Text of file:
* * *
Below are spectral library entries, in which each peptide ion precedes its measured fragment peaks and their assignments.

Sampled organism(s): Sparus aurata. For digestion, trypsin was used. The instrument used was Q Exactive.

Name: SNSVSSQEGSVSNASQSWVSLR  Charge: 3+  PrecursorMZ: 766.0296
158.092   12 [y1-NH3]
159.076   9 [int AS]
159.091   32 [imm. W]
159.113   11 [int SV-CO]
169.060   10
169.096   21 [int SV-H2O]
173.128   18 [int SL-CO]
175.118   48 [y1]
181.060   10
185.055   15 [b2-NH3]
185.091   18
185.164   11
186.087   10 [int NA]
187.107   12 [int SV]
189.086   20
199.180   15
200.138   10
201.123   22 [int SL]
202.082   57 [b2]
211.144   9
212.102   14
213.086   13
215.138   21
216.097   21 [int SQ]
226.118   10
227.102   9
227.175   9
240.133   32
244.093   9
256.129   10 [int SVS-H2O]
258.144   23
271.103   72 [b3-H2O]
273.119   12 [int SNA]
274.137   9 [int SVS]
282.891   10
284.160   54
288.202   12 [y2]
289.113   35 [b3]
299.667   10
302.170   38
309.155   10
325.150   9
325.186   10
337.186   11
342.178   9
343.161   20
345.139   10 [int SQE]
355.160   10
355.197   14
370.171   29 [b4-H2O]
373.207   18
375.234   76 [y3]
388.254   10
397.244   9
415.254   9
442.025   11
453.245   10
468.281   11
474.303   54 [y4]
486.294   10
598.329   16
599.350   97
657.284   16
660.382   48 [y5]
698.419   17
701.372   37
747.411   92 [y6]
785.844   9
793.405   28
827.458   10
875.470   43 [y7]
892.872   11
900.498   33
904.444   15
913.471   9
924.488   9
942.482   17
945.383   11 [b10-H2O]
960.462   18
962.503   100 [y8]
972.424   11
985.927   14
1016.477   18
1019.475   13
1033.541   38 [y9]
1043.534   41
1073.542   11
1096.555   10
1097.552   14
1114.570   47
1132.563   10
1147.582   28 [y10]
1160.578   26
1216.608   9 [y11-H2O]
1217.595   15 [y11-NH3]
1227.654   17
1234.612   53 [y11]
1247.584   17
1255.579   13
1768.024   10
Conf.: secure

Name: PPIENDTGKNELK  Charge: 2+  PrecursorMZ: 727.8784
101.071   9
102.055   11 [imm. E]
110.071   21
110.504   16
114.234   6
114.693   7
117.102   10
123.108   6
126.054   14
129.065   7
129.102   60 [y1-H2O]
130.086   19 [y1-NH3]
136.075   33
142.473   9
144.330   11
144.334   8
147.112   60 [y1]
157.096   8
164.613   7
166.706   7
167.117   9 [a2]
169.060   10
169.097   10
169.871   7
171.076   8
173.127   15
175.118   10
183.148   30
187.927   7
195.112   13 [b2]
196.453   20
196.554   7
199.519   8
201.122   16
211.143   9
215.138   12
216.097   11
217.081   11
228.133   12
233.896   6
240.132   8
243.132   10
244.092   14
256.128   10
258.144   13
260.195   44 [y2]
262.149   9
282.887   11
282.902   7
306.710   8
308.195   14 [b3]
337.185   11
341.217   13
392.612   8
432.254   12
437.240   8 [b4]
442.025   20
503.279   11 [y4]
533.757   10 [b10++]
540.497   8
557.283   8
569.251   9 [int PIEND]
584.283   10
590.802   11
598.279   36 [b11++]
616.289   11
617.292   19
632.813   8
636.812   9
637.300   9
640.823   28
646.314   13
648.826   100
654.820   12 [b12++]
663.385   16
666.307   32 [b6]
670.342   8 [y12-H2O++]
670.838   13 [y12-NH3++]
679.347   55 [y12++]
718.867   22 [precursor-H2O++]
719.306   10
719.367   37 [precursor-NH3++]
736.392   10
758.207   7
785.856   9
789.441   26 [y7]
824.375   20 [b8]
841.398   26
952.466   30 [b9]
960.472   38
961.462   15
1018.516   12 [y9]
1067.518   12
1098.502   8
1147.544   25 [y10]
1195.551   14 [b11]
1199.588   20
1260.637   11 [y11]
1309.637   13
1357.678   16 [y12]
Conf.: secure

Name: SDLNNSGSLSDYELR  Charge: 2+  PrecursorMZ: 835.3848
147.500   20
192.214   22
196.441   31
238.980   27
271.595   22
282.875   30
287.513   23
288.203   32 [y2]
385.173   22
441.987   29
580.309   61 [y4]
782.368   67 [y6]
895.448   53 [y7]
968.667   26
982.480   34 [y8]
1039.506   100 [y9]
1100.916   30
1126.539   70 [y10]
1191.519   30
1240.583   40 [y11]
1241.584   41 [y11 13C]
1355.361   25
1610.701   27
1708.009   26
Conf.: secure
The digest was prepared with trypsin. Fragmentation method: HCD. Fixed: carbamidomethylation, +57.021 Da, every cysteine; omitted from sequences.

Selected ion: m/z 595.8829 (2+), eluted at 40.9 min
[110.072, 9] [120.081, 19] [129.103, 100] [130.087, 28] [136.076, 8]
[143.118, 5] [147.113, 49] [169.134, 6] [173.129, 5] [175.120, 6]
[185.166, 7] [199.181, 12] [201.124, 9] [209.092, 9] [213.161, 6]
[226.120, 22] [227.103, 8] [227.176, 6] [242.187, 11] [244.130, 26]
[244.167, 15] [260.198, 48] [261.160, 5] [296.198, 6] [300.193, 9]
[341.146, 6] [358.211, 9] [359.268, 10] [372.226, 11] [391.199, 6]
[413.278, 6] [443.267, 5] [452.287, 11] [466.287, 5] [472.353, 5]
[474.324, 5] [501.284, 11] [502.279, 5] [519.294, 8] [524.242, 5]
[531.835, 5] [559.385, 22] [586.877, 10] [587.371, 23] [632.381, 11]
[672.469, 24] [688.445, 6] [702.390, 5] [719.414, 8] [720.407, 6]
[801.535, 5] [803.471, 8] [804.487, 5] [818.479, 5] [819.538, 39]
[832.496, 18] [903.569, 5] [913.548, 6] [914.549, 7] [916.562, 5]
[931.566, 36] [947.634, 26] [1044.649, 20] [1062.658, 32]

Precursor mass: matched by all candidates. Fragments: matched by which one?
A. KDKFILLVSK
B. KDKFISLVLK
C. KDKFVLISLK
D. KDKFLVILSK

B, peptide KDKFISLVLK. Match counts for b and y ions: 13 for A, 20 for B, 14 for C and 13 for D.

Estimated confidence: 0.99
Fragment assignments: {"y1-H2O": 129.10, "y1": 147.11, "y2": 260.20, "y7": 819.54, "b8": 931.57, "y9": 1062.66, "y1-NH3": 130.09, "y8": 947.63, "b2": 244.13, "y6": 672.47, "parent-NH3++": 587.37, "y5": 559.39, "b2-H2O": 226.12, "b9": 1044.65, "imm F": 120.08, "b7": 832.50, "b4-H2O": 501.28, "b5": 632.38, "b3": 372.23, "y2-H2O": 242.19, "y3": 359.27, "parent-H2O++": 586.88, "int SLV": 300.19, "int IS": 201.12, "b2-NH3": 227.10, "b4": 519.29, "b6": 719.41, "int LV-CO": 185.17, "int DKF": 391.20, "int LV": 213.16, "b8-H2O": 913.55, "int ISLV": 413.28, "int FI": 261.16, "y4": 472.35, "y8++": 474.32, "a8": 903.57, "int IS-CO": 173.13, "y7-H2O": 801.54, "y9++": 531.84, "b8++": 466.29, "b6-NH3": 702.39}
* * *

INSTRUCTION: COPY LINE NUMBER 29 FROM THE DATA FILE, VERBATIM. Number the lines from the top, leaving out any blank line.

227.102   9